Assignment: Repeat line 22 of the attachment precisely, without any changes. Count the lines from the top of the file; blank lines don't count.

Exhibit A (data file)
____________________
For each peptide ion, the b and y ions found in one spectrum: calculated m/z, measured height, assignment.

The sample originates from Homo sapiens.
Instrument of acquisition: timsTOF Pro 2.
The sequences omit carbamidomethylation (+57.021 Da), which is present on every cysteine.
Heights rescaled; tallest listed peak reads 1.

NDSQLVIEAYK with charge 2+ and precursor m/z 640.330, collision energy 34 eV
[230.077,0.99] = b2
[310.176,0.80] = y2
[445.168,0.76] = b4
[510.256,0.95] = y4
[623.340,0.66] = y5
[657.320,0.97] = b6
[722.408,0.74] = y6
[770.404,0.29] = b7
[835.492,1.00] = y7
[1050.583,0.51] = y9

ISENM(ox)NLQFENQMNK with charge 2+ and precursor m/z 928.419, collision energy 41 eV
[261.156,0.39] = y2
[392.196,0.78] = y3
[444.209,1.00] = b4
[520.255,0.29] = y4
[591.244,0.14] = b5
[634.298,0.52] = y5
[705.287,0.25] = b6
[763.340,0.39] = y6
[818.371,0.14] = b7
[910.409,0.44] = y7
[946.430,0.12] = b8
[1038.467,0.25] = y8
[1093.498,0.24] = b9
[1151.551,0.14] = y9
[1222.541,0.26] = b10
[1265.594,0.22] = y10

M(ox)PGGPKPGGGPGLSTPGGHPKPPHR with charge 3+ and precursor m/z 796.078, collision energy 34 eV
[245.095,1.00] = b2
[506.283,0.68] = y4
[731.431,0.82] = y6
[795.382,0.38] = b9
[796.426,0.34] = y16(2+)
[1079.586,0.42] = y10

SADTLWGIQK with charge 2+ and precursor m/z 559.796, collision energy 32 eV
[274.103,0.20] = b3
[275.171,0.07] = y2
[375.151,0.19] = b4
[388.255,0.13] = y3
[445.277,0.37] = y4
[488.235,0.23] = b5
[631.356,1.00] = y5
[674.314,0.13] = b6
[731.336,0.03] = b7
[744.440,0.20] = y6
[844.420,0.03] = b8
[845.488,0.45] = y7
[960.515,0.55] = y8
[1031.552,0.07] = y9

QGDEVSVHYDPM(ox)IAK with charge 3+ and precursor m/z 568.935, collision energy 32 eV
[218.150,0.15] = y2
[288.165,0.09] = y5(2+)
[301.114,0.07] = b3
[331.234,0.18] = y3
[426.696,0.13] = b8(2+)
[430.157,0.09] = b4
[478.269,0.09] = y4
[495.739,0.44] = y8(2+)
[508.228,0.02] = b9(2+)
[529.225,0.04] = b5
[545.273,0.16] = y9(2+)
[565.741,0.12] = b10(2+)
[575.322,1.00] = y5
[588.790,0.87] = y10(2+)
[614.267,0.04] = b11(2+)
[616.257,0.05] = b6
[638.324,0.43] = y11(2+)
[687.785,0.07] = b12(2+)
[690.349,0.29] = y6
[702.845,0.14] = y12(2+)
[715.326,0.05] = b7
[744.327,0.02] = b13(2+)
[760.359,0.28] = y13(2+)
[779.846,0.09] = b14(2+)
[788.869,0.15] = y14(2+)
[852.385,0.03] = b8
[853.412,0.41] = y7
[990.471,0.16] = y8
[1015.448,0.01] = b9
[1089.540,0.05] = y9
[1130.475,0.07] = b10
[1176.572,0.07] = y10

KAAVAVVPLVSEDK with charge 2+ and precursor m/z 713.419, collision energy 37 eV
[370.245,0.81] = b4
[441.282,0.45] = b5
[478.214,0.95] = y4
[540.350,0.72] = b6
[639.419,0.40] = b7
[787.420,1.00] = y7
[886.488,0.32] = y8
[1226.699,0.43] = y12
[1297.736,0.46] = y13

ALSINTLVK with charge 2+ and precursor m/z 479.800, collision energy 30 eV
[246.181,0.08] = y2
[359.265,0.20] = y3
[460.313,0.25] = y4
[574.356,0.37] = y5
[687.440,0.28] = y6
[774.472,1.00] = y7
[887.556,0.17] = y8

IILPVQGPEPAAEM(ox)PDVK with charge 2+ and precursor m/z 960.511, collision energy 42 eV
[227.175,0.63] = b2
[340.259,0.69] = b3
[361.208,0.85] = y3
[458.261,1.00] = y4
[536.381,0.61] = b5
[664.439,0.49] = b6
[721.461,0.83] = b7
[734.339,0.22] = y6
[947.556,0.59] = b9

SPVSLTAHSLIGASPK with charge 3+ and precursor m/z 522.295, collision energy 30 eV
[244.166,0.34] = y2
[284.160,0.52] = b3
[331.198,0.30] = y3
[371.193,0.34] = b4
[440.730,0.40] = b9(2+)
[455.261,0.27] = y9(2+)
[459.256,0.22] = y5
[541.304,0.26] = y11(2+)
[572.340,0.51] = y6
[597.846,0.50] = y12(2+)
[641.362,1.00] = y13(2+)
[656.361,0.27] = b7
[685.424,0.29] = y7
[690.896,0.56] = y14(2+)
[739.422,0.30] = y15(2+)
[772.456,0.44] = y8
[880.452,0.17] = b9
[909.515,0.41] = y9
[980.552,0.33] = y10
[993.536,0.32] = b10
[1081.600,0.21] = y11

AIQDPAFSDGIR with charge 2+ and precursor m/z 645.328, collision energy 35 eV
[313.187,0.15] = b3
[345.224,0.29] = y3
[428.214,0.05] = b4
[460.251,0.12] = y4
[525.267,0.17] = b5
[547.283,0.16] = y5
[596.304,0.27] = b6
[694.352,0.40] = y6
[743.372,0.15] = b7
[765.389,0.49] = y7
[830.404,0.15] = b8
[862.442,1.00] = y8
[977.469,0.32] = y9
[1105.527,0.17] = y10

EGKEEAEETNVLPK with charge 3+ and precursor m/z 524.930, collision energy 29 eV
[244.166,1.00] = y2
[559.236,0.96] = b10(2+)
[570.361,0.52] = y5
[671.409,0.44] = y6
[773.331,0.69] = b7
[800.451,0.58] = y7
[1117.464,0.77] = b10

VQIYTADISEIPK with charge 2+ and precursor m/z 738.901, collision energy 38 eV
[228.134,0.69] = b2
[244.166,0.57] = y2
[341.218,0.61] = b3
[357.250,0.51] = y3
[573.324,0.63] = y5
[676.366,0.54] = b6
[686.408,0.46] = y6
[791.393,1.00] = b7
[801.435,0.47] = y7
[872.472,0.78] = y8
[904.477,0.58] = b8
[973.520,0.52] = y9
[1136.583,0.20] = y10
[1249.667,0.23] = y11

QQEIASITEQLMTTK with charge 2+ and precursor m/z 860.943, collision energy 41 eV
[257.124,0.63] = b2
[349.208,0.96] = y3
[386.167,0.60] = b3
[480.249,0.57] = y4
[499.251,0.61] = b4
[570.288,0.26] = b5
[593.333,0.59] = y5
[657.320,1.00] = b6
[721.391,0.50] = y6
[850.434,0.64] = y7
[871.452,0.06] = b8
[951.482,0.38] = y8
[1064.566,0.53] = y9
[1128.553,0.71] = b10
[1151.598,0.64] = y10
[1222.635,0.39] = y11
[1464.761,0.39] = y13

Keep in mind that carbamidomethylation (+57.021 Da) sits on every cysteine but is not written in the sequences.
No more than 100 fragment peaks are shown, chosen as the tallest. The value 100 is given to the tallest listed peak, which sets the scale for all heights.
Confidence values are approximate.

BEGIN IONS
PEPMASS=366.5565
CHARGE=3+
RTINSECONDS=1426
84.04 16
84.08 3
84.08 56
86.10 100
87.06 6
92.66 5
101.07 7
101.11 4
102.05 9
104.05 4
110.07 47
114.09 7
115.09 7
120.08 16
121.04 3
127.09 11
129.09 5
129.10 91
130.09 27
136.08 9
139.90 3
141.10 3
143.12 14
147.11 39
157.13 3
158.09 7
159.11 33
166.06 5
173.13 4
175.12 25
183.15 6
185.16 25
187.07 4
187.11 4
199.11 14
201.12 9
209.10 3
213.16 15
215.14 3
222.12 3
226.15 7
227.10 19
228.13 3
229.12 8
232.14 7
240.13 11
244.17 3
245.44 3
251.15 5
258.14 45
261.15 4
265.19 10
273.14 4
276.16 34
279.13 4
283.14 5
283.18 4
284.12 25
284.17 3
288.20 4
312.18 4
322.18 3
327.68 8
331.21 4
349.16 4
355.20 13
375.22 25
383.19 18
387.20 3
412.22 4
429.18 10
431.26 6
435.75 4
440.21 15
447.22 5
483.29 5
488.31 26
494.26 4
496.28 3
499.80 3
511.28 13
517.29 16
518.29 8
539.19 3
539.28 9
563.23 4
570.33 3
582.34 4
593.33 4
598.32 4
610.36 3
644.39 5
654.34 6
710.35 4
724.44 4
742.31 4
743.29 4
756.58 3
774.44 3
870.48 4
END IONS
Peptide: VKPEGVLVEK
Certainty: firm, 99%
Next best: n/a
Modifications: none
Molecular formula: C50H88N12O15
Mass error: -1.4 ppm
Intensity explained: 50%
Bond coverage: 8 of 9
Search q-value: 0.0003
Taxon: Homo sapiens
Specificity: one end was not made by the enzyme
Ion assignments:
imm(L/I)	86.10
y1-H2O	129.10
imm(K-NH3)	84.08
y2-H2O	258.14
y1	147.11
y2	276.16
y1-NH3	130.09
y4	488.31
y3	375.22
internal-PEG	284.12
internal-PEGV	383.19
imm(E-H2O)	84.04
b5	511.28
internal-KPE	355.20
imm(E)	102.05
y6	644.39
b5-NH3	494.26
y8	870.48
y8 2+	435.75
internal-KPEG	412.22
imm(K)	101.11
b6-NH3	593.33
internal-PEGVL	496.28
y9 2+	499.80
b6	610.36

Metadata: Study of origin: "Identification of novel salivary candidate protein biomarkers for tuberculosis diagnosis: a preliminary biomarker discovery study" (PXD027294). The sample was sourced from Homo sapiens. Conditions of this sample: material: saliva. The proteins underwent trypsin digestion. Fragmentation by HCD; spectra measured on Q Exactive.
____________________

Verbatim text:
[591.244,0.14] = b5